Is the Still the Source of a Rum’s Terroir

By / Wine + Drinks / June 25th, 2021 / 2

I recently attended a virtual seminar and tasting (well, the tasting wasn’t virtual – they sent samples!) of three very special El Dorado rums from DDL (Demerara Distillers), a renowned producer of a full range of rum brands. The seminar was hosted by writer and rum enthusiast Matt Pietrek, and featured DDL Master Distiller, Shaun Caleb and Master Blender, Sharon Sue-Hang-Baksh. These folks know their stuff, not surprisingly. 

I’ve long enjoyed the El Dorado age-demarcated blends, but I had never delved into what are known as Single Still rums.  El Dorado has a number of stills of different ages and technologies, but the ones featured were the famous wooden stills, identified by their original sugar plantations as Port Mourant, Versailles, and Enmore. The wood used is a native Guyanese hardwood called ‘Greenheart’, which I had never heard of, that is extremely dense and thus long lasting, resisting mold and rot.  You can see the details and photos of all their stills at

The stills result in impressive, complex rums that are quite different from each other, which very much reminds me of the great Single Malts from Scotland.  I think the DDL marketing folks agree because these are marketed similarly and priced accordingly. They are indeed special.

Here are my notes on the three rums, all made from molasses from 100% Demerara sugar production, with a brief description of the still.

Enmore ($89.99 at ANBL)

The Enmore still is a wooden coffey still which is a type of continuous still. It was first constructed at the Enmore estate in 1880.  Continuous stills tend to make lighter bodied, less complex spirits than pot stills. From 2006, this rum was aged 12 years in oak. It has butterscotch, lots of toffee, and is very fruity (dried fruit, stone fruits). It also has pleasant oak notes, which, combined with the fruit, reminds one of Armagnac or Cognac. It is very round and smooth, with perceived sweetness even if it’s not actually sugary-sweet.

Versailles ($89.99 at ANBL; $87.95 at LCBO)

Versailles is a wooden pot still, which produces medium bodied spirit with smoky, spicy, fruity and even floral notes.  This rum, also aged in oak 12 years, is more complex, even, than the Enmore, but still has the fruitiness and toffee notes. The complexity is in the leathery, earthy, greener areas of the palate.  It is fruity but also has an herbal woody note alongside. The fruit comes across as fig and raisin, not unlike Amontillado Sherry.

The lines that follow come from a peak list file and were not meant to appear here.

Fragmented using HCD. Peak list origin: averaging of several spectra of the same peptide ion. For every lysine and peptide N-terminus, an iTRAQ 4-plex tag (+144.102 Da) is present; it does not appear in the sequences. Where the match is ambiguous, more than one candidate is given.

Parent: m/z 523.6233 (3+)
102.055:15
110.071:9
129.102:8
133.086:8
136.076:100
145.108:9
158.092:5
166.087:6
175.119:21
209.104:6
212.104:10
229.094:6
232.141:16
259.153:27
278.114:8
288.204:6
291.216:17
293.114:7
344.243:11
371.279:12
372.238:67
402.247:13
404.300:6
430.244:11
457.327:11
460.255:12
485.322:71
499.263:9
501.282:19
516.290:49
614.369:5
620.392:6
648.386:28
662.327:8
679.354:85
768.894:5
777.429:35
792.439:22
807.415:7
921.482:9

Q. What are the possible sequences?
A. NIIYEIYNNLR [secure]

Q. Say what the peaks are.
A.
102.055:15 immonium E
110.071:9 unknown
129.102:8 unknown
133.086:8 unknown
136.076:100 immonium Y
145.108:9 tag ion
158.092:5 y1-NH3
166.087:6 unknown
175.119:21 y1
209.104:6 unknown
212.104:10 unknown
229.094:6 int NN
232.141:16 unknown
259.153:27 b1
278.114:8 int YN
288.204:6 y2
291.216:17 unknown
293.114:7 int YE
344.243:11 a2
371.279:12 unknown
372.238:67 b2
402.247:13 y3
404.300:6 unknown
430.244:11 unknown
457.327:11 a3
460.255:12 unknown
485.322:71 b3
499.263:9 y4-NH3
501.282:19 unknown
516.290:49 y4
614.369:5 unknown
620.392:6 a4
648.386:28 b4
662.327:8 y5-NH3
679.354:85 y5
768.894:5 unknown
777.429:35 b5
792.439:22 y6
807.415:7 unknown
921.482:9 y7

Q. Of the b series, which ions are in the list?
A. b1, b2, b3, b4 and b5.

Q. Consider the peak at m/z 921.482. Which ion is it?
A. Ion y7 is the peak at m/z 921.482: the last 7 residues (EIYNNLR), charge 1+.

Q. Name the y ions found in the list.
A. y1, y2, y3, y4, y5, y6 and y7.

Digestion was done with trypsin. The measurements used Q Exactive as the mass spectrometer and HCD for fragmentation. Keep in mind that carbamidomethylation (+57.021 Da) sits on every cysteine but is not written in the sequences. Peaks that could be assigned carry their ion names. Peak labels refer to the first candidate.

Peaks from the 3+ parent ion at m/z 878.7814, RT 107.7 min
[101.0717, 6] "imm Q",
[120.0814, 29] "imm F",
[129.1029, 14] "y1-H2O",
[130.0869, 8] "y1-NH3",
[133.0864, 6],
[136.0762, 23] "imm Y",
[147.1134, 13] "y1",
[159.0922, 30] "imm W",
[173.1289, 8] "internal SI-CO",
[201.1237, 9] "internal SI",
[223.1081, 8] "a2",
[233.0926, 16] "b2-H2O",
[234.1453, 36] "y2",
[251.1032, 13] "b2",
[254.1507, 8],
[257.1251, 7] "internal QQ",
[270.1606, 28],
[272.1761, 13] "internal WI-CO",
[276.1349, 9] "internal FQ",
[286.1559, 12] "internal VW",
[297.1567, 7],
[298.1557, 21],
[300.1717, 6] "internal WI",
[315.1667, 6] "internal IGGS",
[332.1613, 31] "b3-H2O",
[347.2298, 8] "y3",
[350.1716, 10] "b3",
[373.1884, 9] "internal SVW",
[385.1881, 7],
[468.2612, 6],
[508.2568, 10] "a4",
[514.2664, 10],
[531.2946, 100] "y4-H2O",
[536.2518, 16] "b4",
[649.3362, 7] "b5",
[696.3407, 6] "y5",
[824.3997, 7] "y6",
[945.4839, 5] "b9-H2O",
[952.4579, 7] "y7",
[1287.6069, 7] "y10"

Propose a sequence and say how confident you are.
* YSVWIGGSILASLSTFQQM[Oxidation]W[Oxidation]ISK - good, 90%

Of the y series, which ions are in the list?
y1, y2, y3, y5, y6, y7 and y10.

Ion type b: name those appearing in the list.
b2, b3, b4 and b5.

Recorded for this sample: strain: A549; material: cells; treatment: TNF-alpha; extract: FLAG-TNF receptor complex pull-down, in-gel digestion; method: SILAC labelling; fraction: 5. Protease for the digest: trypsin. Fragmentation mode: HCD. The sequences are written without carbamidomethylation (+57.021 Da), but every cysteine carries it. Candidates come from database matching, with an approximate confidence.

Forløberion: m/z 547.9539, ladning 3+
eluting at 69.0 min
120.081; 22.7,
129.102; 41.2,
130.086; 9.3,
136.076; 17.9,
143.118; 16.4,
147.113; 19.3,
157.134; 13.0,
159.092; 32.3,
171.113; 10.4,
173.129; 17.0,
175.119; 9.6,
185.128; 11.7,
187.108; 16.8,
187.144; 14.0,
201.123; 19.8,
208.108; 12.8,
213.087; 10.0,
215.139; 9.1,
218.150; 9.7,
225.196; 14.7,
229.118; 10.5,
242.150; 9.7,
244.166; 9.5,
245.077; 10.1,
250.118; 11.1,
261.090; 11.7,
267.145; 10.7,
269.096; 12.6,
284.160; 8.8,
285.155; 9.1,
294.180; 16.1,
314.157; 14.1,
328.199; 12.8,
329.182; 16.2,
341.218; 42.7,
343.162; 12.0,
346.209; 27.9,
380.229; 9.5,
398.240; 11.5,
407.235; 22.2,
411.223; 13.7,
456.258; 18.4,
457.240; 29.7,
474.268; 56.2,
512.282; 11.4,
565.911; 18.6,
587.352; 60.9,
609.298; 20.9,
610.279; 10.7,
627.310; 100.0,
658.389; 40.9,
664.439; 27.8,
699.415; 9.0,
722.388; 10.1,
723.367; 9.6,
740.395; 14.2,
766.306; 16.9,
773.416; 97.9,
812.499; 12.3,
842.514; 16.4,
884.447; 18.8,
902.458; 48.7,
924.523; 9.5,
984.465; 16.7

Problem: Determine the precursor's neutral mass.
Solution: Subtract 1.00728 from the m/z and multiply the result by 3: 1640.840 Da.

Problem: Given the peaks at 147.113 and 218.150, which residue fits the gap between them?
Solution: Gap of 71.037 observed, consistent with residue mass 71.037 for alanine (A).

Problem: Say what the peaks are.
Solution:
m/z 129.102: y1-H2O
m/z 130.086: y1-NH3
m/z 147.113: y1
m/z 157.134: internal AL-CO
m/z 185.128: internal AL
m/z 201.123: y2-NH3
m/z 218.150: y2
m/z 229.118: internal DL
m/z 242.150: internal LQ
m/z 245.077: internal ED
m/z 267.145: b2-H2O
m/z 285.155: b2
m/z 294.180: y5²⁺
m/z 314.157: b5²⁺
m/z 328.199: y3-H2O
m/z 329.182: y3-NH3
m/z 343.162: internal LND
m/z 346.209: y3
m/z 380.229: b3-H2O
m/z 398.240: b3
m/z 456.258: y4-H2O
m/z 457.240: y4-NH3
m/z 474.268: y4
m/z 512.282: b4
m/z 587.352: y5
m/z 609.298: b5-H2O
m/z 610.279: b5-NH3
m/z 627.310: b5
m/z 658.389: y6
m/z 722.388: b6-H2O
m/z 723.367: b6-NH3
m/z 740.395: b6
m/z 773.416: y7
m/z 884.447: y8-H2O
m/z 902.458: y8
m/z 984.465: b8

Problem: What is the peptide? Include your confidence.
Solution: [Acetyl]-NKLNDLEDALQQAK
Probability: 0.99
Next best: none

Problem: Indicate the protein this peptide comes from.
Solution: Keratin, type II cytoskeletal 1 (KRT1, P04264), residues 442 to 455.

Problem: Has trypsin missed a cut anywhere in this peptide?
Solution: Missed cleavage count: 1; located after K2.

Port Mourant ($89.99 at ANBL; $90 at SAQ)

Port Mourant is an unusual double wooden pot still known for producing a full bodied distillate. Constructed in 1732 on the Port Mourant estate, it is now the only remaining still of its type in the world being used for rum production. Most tasters marked this rum as their favourite of the three. It has the complexity of the Versailles but seems to be smoother and less earthy/leathery. It’s fruitier. It has an apple pastry, spiced note, which is warm and inviting. It also has a longer lingering finish, sweet and fruity and spicy.

You can make arguments for all of them as your favourite. Maybe Enmore is for everyday sipping, while Versailles is for late night contemplation and Port Mourant is for celebrating.


Craig Pinhey discovered good drink circa 1985 at Ginger’s Tavern/Granite Brewery in Halifax and has been writing about beer, wine and spirits for 25 years. A Certified Sommelier and BJCP judge, Craig lives in New Brunswick where he runs his own writing and consulting business and is the beverage columnist for Brunswick News. He is the only person to have judged all of the national wine, spirits and beer awards of Canada.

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